Statue of Oscar Wilde in Merrion Square Park, Dublin, Ireland ©Jean Janssen

Statue of Oscar Wilde in Merrion Square Park, Dublin, Ireland
©Jean Janssen

After viewing the Old Library and walking the length of the Trinity College campus, Rocky and I did some walking around in this area of the city mindful that we need to get back to catch our tour bus. We saw the National Gallery, National Library, Natural History Museum, and the National Museum. We wandered into several of the parks as well. In Merrion Square, we walked down wonderful wooded paths, saw unique children’s play area, and found a statue of Oscar Wilde in repose.

Government Buildings, Dublin ©Jean Janssen

Government Buildings, Dublin
©Jean Janssen

The Government Buildings were quite impressive and on the backside we saw what appeared to be a set up for a news conference. As we were leaving we saw many more police officers gathering and knew something big was up.

You may recognize this bridge from movies set in Dublin. It is located in St. Stephen’s Green ©Jean Janssen

You may recognize this bridge from movies set in Dublin. It is located in St. Stephen’s Green
©Jean Janssen

Swan family on the water in St. Stephen’s Green, Dublin ©Jean Janssen

Swan family on the water in St. Stephen’s Green, Dublin
©Jean Janssen

The gem we found was St. Stephen Green, a lovely park with gazebos, fountains, footpaths, flower gardens, waterfowl, and scenic bridges. We had fun just wandering around and taking pictures here. Rain was threatened for the afternoon, but on this beautiful morning the park was full of young and old people alike. The lovely swans on the water just added to the romantic feel of the park.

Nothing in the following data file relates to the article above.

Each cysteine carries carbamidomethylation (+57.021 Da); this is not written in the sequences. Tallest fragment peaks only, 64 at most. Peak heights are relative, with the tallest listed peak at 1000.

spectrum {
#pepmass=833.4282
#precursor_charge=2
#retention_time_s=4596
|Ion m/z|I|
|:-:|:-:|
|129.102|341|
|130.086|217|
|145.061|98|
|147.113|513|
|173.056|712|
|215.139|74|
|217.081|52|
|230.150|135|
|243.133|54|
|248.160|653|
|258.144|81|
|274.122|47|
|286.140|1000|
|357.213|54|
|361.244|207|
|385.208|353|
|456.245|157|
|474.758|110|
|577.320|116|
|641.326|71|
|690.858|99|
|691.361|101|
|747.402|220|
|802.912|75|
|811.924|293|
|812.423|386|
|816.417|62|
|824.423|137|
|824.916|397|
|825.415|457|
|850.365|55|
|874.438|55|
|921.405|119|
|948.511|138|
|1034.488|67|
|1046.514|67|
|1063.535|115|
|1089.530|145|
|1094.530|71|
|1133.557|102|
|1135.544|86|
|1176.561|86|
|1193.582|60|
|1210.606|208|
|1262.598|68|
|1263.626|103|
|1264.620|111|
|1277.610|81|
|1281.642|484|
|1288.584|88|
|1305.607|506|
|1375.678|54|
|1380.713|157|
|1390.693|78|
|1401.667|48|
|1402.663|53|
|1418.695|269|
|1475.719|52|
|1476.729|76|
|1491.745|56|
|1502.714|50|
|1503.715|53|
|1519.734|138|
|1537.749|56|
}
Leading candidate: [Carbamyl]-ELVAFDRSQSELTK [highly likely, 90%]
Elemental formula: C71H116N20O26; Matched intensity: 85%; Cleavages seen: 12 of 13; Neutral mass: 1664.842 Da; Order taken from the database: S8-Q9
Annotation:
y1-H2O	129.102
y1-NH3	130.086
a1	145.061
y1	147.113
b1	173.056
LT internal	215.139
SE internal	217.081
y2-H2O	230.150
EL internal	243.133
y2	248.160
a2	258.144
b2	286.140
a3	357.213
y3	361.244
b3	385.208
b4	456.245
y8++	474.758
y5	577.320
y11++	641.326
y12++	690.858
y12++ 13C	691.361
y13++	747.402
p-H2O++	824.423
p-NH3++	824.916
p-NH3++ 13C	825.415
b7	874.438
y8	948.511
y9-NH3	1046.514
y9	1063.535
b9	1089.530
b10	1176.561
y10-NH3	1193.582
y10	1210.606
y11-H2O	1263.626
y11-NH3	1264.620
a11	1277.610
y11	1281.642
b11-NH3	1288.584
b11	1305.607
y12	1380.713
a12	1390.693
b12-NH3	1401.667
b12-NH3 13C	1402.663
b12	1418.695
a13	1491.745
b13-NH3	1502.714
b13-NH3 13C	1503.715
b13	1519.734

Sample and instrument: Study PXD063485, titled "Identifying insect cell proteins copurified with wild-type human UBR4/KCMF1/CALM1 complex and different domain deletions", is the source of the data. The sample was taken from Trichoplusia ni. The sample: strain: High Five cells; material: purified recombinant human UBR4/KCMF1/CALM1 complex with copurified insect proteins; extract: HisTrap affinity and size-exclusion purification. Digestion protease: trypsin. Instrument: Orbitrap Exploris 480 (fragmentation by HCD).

An Irish Door, Dublin, Ireland ©Jean Janssen

An Irish Door, Dublin, Ireland
©Jean Janssen

One of iconic symbols of Dublin is the colored door, found in almost every color on the Georgian townhouses all over town. I had fun trying to spot ones in a color I had not yet captured on film. All too soon, it was time to head back to the ship. I would have been happy to stay in town for the whole day, actually you could have left me in St. Stephen’s Green for day and it would have been blissful.

After lunch on board, we boarded our tour bus for a visit to the Irish Countryside. Passing through Dublin, Our guide mentioned some of the city’s favorite sons, pointing out Mount Temple, where Bono (of U2 fame) went to school and the Bram Stoker museum. Dracula’s (literally “bad blood” in Gaelic) author grew up a sickly child and was influenced by stories of the cholera epidemic and the potato famine.

Dublin Bay. Note the lighthouse and helipad on the lower left ©Jean Janssen

Dublin Bay. Note the lighthouse and helipad on the lower left
©Jean Janssen

We saw and learned a lot, but not what we expected. This really ended up being a tour of the Dublin suburbs around Dublin Bay.  We passed a home with a thatched roof, a dying building type in Ireland with few craftsmen who can build and repair them now. In the outlying communities, until only recently the railroad crossing signals were operated manually. When the weather cleared, we saw people out enjoying the weather playing cricket or rugby. We passed old cemeteries with the reminder that we were in Ireland with all the Celtic crosses.

Malahide Castle outside Dublin, Ireland  ©Jean Janssen

Malahide Castle outside Dublin, Ireland
©Jean Janssen